This dynamic work by composer, Jonathan Dawe, presents the fractal, operatic retelling of Tamburlaine - a story of hunger, remorse, and redemption.
Featuring pioneering countertenor Derek Lee Ragin, the musical ensemble Decoda, Persian Santur player Amir Elsaffar, and monstrous puppet battle ballets.
American poet, Alyssa Morhardt-Goldstein, draws abstractly from Christopher Marlowe’s play of 1587, reshaping the narrative into a compelling post-modern landscape.
“This new dynamic work presents the modern telling of the story of Tamburlaine, featuring pioneering countertenor Derek Lee Ragin, the musical ensemble Decoda, Persian Santur player Amir Elsaffar, and monstrous puppet battle ballets.
Tamburlaine is seventy and old, seated on his broken throne, slumped over among the remains of burnt books and charred sacred papers. Now alone at the end of his harsh reign, he reflects upon his past. And then…he is seventeen, a boy casting off his shepherd’s garb in preparation for his rapid assent to power that in a dangerously short period of time will lead to the conquest of much of the then-known world. Through a series of dramatic flashbacks, the memories of this bold central-Asian conqueror are relived.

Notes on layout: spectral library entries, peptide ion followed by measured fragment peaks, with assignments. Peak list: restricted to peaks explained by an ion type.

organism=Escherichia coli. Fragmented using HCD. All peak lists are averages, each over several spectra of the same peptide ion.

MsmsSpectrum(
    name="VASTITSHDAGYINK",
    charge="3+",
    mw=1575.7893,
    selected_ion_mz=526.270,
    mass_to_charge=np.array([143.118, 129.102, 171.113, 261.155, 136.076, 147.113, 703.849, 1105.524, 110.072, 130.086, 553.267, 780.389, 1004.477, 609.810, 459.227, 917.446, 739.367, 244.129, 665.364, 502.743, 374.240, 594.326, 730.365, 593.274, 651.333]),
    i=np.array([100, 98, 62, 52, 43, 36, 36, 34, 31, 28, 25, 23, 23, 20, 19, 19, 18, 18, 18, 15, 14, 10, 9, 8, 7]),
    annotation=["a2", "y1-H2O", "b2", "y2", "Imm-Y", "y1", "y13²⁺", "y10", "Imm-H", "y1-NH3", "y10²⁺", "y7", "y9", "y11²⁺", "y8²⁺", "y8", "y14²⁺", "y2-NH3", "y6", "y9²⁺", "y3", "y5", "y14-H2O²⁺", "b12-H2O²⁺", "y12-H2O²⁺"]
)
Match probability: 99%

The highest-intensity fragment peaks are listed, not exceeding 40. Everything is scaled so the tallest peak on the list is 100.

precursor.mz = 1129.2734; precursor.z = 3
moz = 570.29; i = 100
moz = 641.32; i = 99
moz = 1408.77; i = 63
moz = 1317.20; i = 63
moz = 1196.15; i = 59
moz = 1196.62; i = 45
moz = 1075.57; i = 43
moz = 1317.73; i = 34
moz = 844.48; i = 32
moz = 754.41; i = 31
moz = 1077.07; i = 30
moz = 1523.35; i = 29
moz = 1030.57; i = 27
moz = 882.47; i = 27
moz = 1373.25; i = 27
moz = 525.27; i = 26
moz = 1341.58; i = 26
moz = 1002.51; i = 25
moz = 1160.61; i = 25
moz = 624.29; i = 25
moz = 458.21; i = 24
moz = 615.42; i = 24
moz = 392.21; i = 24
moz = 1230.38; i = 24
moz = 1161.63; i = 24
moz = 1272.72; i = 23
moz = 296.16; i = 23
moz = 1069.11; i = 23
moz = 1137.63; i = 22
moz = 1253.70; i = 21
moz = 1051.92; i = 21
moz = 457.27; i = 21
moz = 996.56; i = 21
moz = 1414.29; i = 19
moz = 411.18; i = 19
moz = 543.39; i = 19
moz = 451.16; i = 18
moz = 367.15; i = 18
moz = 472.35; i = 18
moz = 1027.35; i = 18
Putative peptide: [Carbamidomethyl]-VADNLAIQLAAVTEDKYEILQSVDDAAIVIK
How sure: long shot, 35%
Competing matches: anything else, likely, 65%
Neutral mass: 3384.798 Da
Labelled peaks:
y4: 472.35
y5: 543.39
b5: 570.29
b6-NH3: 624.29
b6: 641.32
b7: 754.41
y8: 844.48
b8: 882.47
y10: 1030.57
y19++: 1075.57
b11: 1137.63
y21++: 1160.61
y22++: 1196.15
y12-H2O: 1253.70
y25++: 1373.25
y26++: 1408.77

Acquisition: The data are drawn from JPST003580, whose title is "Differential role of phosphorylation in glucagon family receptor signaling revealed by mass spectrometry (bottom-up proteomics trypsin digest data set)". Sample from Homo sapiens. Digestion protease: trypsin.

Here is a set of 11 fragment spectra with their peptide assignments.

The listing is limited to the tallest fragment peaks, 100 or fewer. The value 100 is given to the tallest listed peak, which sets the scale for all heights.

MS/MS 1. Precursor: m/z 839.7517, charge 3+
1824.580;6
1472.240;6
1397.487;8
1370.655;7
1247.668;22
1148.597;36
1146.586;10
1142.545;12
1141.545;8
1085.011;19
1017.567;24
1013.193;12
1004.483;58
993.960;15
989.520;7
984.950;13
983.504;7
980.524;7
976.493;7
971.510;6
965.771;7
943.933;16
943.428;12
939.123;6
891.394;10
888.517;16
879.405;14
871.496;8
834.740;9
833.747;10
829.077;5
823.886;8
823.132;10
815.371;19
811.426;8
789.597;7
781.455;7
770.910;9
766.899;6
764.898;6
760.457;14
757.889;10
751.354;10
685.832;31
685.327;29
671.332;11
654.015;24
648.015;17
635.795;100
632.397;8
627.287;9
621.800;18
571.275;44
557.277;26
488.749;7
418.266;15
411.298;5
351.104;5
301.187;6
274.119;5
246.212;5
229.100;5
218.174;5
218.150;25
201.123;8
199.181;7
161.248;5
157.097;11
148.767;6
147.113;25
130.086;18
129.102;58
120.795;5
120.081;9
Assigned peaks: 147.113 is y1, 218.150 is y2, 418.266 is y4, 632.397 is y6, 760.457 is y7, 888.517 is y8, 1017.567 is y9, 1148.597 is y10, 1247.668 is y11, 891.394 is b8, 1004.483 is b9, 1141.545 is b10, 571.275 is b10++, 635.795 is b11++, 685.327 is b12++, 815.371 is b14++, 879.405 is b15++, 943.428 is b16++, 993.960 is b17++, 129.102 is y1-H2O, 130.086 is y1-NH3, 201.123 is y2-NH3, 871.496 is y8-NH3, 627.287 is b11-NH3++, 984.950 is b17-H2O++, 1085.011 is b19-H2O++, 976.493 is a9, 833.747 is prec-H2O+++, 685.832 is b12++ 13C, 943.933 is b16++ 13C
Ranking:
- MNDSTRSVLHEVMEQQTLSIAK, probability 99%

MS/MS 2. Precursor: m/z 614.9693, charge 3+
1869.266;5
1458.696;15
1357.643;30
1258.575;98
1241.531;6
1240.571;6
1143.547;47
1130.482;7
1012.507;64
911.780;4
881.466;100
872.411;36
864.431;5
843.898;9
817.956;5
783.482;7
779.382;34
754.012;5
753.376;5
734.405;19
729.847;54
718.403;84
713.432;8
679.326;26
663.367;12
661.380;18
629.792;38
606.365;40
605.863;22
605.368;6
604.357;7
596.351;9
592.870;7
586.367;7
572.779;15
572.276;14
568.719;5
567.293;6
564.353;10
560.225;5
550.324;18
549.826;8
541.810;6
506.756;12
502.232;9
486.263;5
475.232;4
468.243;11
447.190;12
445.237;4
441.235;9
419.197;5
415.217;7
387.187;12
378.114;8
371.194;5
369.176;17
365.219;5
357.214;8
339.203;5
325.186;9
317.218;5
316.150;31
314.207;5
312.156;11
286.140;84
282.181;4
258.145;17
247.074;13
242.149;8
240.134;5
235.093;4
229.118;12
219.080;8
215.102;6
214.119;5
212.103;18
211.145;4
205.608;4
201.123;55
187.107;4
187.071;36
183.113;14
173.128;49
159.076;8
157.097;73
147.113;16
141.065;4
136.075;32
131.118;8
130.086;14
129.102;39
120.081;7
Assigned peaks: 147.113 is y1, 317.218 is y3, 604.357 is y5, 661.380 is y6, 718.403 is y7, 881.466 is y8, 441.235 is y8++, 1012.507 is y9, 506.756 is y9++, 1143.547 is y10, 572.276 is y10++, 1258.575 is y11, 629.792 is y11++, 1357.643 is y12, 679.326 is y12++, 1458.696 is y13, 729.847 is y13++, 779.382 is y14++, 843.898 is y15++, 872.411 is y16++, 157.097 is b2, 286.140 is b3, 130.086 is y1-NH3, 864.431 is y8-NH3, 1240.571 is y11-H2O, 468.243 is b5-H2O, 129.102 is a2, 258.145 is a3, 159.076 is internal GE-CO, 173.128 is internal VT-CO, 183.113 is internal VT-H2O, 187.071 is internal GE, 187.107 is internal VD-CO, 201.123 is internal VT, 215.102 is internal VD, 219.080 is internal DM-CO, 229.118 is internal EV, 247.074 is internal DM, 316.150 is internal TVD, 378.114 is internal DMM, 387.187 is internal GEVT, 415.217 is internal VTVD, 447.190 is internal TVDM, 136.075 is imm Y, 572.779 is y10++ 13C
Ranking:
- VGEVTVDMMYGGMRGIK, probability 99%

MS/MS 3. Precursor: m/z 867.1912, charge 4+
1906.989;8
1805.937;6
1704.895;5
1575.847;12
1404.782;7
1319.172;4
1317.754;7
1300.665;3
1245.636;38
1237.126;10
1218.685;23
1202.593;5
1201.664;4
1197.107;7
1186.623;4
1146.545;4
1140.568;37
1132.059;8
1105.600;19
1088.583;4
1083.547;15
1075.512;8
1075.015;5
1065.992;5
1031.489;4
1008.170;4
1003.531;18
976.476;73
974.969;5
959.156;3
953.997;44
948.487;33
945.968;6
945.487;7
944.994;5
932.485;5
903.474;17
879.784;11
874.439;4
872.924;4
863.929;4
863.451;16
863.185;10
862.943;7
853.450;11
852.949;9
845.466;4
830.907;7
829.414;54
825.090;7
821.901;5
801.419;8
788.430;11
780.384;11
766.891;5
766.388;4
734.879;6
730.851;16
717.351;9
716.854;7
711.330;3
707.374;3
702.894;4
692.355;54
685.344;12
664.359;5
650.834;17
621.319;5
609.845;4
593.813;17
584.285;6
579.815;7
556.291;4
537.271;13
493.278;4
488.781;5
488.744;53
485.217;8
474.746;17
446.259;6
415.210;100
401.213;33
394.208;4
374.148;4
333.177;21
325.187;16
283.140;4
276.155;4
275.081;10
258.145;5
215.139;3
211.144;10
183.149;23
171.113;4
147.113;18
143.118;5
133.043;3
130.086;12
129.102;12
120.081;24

His past unfolds in emotional complexity with deep levels of awe and touching regret. Ferocious conquests of Persia, Asia Minor, and North Africa, his passionate yet fated love of a Persian princess, the imprisonment and demise of a Turkish emperor, his stern relationship with his sons that lead to the work’s shocking conclusion — Tamburlaine projects a dark dramatic ride. Intensified into a 60-minute work and staged tightly in spatial planes representing moments in time and history, this work pioneers an entirely new post-modern genre, an opera frieze.
The music draws in places upon fractured fragments of Handel’s Tamerlano as well as Persian, Turkish, and West African rhythms. Recasting these Baroque borrowings and materials using compositional workings based upon fractal geometry, a decisively new musical world is created resonating in sounds of the past. American poet, Alyssa Morhardt-Goldstein, draws abstractly from Christopher Marlowe’s play of 1587, reshaping the narrative into a compelling post-modern landscape.
Presented in New York City in two performances, the premiere production will be directed by Alastair Boag. The vocal cast of four (the lead role sung in both countertenor and baritone range) will be accompanied by an instrumental ensemble of nine (including a Persian santur) all staged amidst provocative paper puppets of all size and look.”